I was actually a wee bit disappointed by my climb to the temple. You climb up through 9 levels of the hill, through forest, encountering various buildings and shrines at each level. Before visiting, I'd read the Travelfish description which mentioned paths and staircases that connected the levels, past pretty gardens and multiple viewpoints. Those paths and staircases don't appear to exist - at least not any more - or I'm dumb and somehow missed them both going up and down, so 90% of the climb is actually along the road.

Great views from part way up

There are three access routes from the town to level one. The only one still in use is the road access, just west of the 7-11. There are also two old staircases, but neither is maintained. The first one is reached from the small road that runs along the riverbank, across from the police office. You'll pass a couple of houses, then see a run-down gazebo / shelter. Next to that is a small overgrown path, that leads through long grasses to a staircase that winds up through a fake rock grotto to emerge at the Goddess of Mercy statue on level one. One section of this staircase has been overgrown with a massive vine, so necessitates careful foot placement, but the rest of the stairs are largely accessible.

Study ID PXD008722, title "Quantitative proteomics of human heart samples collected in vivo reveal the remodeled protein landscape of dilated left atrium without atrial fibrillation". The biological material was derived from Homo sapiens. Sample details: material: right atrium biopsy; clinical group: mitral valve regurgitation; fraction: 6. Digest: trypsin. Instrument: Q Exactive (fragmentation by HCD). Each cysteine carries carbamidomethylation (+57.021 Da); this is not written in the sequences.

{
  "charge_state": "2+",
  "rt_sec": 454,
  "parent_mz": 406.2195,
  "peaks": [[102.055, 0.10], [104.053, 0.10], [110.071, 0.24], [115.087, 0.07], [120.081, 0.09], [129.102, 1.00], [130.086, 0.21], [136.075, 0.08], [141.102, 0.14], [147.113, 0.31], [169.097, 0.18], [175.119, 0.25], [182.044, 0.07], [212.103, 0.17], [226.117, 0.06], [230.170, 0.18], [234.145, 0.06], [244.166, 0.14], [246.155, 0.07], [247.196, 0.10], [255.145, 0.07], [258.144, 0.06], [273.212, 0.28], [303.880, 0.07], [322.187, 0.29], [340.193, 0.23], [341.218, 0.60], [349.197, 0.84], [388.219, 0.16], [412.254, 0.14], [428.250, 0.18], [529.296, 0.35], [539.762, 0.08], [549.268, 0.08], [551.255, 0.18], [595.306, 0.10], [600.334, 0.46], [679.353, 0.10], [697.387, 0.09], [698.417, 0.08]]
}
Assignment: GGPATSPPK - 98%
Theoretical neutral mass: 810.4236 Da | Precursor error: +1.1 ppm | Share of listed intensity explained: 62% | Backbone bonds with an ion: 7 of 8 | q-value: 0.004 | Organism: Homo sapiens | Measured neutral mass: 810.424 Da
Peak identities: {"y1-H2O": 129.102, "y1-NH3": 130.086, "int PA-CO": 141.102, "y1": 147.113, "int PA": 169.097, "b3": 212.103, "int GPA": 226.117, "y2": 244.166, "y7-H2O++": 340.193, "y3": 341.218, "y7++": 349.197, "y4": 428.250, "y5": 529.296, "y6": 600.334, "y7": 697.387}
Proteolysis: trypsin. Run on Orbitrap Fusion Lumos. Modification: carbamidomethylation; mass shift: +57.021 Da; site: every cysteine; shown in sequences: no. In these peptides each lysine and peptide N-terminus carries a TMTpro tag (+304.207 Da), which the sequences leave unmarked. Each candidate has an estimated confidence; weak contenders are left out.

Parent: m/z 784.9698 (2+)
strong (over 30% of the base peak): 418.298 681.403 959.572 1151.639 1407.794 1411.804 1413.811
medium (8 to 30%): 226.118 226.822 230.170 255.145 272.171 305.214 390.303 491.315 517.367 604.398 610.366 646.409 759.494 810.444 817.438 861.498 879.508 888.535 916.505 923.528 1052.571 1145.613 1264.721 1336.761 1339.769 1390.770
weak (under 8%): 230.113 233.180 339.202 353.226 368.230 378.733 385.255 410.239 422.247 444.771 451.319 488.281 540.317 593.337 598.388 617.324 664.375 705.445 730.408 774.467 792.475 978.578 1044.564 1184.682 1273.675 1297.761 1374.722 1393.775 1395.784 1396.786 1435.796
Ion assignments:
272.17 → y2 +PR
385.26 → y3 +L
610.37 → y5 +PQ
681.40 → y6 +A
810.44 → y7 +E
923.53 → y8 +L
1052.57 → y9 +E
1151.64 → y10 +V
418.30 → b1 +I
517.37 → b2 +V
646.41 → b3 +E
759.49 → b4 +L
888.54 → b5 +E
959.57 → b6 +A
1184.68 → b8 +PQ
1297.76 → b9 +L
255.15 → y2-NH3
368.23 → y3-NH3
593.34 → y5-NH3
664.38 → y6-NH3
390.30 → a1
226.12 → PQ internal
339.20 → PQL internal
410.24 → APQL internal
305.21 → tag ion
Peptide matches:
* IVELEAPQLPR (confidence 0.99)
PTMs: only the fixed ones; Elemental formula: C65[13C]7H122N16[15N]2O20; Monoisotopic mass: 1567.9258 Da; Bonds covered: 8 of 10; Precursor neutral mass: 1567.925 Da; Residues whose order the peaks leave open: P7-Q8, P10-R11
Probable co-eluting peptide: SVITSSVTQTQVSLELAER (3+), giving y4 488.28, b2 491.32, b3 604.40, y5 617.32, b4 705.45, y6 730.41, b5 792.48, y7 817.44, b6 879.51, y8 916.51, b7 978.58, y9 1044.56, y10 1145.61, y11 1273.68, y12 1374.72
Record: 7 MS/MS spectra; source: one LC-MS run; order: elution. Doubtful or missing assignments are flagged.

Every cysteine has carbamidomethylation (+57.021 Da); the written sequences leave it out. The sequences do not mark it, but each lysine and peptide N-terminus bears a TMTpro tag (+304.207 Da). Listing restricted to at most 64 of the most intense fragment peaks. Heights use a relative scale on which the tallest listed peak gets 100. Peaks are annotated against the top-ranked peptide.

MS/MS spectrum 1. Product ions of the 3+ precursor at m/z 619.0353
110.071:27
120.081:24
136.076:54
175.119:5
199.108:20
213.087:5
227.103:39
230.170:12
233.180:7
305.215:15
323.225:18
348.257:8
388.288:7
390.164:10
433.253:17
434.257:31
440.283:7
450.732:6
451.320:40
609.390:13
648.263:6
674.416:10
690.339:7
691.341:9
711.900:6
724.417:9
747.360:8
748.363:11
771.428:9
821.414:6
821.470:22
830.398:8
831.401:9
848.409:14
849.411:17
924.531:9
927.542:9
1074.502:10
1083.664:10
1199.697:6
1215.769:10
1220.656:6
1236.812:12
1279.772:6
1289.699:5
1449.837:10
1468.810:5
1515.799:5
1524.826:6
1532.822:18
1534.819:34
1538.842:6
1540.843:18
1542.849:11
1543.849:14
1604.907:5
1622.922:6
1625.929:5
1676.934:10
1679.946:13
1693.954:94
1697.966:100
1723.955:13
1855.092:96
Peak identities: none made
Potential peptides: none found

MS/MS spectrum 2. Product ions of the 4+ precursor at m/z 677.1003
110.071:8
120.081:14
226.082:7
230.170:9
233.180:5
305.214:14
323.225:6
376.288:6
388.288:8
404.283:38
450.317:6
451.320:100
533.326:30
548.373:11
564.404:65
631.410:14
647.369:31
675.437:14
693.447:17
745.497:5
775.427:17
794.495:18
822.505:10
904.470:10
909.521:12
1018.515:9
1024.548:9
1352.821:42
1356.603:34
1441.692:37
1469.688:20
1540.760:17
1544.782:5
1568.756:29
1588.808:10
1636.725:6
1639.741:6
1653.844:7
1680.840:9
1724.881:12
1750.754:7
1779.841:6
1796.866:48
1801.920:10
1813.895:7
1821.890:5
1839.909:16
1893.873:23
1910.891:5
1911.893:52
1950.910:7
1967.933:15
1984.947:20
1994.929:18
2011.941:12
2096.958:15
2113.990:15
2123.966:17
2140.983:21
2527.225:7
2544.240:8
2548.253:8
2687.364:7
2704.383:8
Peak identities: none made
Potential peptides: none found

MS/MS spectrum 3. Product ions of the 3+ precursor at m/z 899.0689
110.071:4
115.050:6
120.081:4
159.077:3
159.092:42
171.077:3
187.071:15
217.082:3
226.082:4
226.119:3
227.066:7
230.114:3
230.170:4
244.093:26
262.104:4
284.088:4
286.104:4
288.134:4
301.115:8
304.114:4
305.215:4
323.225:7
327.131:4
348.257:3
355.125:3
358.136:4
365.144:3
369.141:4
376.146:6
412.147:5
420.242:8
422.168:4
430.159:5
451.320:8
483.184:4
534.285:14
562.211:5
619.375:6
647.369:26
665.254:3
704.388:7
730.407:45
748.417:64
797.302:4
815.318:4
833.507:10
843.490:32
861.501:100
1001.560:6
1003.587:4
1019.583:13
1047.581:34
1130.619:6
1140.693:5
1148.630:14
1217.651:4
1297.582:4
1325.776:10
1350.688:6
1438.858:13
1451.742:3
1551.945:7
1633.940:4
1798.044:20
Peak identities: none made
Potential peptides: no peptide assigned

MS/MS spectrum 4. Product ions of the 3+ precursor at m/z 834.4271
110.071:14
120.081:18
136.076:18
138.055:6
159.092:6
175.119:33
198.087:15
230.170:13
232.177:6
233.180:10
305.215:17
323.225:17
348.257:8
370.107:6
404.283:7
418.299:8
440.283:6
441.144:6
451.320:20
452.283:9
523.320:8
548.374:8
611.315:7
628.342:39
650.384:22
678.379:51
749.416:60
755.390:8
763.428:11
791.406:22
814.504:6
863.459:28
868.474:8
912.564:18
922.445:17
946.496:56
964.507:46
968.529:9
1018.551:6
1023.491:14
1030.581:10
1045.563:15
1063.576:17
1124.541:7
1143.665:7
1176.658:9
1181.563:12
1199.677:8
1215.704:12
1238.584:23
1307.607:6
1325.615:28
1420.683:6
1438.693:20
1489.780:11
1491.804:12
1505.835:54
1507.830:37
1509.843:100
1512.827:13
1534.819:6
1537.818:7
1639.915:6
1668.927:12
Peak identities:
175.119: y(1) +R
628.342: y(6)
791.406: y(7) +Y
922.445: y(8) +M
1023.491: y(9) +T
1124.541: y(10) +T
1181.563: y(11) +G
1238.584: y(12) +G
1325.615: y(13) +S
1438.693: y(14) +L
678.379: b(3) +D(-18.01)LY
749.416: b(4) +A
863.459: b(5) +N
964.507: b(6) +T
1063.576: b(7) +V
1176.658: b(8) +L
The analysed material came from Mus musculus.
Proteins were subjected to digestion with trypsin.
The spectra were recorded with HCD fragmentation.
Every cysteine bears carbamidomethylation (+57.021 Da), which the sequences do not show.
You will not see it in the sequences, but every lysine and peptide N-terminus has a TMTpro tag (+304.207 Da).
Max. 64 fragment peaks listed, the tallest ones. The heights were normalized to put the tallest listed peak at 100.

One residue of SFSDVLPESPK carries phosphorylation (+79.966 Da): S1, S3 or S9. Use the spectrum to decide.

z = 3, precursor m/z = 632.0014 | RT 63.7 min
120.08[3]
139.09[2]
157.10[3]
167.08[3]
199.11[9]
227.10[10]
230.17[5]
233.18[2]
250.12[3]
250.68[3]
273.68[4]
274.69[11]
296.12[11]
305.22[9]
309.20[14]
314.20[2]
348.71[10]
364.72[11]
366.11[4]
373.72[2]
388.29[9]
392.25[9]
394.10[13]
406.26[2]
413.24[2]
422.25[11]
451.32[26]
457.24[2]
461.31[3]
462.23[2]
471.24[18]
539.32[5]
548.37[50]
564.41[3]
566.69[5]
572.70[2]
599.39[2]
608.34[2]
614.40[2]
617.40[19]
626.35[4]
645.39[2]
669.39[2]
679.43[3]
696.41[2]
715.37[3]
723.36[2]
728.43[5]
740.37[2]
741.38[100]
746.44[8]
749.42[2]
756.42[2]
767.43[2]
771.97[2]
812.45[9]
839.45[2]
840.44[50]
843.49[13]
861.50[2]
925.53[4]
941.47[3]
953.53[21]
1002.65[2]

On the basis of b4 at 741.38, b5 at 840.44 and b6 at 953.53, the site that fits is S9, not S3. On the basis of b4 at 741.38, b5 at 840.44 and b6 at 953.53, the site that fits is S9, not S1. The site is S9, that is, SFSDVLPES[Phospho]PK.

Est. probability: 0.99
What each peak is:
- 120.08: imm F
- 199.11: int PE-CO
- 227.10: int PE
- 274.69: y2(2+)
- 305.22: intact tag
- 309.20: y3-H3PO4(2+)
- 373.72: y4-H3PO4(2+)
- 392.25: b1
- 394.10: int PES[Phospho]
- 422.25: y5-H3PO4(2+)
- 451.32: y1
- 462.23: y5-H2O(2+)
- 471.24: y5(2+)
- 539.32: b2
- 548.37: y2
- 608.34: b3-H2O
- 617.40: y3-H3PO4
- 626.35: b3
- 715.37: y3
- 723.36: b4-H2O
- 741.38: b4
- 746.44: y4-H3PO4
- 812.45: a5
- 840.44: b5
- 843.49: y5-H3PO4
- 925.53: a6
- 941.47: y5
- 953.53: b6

I do not recommend trying the third approach, which is the one signposted from the road. You'll see the blue and white sign (in English and Thai) posted on a wall east of 95 Coffee and almost opposite the phone shop, half hidden by a street food vendor. It directs you down a small alleyway, past a gym, to a staircase. The staircase looks quite overgrown. I decided to climb it anyway.

I'm an idiot.

The third approach

As I climbed, it just got more overgrown. I wished I'd brought a machete by the time I emerged at the base of the dharma school, where the giggling novices thought I was hilarious for coming up that route.

(They thought it was even funnier when I then stopped and spent 5 minutes removing about a hundred burrs from my clothing).

The dharma school on level one